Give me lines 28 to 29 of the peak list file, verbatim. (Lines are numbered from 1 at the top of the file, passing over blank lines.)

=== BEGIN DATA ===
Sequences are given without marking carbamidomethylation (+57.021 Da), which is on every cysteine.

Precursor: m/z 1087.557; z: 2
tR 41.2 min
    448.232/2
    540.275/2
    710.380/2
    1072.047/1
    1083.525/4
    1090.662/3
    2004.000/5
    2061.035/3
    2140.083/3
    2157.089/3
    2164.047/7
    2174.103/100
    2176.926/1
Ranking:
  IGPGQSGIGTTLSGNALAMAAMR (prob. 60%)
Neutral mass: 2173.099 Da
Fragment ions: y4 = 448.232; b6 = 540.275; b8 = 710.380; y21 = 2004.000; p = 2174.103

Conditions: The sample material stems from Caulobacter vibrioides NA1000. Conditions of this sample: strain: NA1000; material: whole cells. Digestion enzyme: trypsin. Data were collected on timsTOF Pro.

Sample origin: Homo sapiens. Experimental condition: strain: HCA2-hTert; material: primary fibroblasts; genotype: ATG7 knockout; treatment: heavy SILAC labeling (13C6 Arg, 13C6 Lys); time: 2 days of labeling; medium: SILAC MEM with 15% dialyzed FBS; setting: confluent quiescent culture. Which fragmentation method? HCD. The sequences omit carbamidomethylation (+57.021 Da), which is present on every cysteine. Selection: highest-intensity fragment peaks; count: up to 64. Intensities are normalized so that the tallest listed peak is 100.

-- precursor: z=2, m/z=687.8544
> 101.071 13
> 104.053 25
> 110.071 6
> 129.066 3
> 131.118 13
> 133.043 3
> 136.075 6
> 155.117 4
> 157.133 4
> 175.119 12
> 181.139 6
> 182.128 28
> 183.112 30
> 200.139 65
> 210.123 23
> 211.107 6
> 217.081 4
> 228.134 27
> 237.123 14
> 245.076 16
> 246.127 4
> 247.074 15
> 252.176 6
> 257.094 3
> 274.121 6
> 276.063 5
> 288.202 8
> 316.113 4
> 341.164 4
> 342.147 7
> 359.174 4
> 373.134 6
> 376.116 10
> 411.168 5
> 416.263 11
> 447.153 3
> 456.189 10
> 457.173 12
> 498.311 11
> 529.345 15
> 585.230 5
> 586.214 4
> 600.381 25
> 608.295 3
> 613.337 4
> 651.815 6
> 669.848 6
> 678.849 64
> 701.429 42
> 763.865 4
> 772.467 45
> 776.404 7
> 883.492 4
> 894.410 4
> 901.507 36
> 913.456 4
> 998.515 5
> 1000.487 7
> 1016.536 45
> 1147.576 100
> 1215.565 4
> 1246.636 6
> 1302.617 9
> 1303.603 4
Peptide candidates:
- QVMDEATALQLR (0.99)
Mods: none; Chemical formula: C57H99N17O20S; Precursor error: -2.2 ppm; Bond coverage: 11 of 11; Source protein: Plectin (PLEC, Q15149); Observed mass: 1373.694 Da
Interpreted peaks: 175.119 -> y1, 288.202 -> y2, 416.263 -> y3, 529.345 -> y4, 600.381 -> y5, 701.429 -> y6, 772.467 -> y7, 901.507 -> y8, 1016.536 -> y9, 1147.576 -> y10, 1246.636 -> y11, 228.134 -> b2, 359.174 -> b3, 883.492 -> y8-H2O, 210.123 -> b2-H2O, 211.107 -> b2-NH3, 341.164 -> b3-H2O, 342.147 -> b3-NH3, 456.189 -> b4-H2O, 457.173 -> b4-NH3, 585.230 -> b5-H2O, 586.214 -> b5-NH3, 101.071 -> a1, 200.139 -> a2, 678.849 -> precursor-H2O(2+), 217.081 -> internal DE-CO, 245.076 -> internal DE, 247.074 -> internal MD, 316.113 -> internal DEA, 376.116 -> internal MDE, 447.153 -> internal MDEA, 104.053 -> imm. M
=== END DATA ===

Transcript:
> 131.118 13
> 133.043 3